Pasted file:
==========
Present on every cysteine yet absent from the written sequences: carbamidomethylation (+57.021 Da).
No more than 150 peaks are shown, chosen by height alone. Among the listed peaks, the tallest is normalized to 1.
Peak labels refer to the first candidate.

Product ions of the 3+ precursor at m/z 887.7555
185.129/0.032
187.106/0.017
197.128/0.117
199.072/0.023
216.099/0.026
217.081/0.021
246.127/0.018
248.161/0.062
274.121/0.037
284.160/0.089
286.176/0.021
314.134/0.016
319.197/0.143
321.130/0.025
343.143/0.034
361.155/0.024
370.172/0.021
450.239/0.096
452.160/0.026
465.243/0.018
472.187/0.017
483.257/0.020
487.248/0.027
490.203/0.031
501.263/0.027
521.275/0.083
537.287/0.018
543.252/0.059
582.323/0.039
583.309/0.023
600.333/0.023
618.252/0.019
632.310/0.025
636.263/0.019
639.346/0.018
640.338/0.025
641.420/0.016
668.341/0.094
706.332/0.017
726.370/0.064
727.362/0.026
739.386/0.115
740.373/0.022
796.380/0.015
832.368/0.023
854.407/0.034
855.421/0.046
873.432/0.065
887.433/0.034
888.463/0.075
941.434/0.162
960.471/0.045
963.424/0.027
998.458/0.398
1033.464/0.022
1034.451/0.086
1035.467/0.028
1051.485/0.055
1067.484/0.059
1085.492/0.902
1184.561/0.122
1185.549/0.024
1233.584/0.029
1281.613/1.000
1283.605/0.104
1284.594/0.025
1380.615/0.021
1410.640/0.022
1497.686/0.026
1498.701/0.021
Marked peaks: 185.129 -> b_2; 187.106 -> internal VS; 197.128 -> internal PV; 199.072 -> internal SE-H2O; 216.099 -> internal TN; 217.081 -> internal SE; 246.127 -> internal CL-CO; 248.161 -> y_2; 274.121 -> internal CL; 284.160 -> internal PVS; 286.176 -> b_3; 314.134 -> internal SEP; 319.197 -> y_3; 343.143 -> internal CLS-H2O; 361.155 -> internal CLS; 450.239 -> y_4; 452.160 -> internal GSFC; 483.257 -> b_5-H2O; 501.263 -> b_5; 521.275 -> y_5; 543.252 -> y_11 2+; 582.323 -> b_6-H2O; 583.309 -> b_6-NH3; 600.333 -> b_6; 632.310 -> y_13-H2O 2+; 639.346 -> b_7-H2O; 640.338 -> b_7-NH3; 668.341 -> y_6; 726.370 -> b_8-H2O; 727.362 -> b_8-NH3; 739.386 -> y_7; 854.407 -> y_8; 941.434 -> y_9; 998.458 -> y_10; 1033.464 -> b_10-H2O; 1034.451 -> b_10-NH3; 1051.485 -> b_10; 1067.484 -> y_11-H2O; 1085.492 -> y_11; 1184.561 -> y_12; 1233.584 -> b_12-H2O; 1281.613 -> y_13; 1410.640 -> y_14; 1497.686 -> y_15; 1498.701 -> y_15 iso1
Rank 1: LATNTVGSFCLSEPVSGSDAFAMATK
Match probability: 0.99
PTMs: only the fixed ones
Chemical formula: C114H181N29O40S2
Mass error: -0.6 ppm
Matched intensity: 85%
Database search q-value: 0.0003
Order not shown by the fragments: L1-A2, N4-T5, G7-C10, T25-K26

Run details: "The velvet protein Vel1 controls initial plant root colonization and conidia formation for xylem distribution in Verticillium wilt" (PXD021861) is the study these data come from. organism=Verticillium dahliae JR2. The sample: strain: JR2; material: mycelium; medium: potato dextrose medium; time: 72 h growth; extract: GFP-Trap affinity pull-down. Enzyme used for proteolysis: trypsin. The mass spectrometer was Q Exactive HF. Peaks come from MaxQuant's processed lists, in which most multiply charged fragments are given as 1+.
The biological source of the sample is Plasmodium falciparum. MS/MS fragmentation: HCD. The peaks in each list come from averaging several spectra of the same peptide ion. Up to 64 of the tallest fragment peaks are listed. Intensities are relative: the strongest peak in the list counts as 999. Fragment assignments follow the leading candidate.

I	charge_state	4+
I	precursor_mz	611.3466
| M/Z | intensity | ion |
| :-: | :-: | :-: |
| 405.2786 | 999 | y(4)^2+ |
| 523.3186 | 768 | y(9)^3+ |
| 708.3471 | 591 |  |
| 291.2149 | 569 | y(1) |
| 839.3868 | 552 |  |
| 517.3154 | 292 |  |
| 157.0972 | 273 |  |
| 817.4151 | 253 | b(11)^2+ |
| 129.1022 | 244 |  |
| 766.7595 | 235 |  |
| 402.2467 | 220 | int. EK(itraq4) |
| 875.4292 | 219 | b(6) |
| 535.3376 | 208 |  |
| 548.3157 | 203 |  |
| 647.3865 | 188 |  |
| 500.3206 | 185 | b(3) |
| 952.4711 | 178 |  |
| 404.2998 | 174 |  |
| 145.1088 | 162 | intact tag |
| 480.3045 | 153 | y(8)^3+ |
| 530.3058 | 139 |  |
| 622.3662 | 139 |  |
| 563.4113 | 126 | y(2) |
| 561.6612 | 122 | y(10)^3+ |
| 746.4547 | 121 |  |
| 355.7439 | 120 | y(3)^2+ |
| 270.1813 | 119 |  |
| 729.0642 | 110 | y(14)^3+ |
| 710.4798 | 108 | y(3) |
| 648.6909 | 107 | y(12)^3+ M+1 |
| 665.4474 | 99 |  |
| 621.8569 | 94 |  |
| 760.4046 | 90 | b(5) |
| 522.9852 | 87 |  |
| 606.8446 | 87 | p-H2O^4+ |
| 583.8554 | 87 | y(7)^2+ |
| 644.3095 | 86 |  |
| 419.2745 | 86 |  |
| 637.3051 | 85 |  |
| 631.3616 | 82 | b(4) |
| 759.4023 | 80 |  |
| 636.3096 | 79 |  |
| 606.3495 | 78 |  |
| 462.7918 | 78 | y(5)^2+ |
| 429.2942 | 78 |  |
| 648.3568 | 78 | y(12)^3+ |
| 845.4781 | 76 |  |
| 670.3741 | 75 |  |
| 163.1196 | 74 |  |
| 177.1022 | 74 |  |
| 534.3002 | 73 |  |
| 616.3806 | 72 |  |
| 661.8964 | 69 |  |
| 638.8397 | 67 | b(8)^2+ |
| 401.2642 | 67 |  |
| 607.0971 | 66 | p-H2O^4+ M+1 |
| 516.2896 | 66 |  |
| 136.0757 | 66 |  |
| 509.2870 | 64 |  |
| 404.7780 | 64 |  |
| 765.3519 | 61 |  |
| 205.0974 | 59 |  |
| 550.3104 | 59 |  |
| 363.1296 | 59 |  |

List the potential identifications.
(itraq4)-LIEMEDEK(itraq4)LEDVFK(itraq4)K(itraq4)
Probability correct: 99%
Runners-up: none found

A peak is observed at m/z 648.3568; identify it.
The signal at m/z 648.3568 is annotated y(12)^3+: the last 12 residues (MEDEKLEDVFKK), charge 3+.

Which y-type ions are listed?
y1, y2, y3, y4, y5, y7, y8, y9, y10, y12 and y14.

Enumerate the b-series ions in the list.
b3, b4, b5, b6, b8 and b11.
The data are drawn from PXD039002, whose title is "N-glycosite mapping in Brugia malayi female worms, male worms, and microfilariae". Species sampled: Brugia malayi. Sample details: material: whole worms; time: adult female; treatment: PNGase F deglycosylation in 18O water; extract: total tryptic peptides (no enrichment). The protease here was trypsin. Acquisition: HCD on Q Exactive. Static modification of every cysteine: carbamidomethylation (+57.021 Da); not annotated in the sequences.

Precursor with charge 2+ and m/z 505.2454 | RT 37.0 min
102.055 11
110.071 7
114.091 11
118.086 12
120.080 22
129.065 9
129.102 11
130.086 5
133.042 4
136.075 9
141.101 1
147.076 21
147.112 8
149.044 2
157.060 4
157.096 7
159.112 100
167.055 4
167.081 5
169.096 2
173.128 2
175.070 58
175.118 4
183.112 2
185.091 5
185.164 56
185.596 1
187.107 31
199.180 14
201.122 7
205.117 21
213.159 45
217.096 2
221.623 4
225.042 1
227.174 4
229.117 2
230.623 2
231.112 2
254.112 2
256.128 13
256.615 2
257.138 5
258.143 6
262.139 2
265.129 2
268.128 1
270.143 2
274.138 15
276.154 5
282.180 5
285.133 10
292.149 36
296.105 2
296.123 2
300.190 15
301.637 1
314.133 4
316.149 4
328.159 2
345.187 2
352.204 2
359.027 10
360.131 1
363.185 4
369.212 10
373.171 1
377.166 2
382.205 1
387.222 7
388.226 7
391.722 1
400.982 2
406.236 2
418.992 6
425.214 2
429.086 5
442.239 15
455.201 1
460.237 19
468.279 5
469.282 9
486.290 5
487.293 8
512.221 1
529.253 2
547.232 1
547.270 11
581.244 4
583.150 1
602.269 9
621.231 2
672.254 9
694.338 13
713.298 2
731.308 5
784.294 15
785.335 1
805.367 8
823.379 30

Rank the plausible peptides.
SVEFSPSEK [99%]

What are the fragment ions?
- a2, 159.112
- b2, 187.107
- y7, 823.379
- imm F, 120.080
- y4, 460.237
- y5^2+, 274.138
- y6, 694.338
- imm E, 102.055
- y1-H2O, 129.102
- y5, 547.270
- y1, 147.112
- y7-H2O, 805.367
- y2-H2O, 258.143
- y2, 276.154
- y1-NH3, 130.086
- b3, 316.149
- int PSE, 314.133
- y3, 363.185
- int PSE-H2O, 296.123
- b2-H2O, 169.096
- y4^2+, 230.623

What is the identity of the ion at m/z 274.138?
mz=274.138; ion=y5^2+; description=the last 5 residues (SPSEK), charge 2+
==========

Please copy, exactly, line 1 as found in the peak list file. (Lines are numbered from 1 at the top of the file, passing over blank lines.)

Present on every cysteine yet absent from the written sequences: carbamidomethylation (+57.021 Da).